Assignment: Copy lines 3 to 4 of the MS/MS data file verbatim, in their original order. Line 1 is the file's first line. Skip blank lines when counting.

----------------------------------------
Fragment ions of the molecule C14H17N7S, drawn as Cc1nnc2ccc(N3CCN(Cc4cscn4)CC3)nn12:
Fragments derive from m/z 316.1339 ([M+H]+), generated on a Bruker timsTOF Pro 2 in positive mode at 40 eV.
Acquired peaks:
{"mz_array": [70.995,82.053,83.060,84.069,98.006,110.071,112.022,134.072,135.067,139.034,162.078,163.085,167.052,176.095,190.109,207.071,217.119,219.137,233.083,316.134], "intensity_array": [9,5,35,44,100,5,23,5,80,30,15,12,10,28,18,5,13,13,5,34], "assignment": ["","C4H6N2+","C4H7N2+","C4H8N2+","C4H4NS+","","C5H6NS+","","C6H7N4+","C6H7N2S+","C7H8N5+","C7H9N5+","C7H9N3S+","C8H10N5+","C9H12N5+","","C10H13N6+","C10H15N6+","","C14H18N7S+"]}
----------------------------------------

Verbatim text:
Acquired peaks:
{"mz_array": [70.995,82.053,83.060,84.069,98.006,110.071,112.022,134.072,135.067,139.034,162.078,163.085,167.052,176.095,190.109,207.071,217.119,219.137,233.083,316.134], "intensity_array": [9,5,35,44,100,5,23,5,80,30,15,12,10,28,18,5,13,13,5,34], "assignment": ["","C4H6N2+","C4H7N2+","C4H8N2+","C4H4NS+","","C5H6NS+","","C6H7N4+","C6H7N2S+","C7H8N5+","C7H9N5+","C7H9N3S+","C8H10N5+","C9H12N5+","","C10H13N6+","C10H15N6+","","C14H18N7S+"]}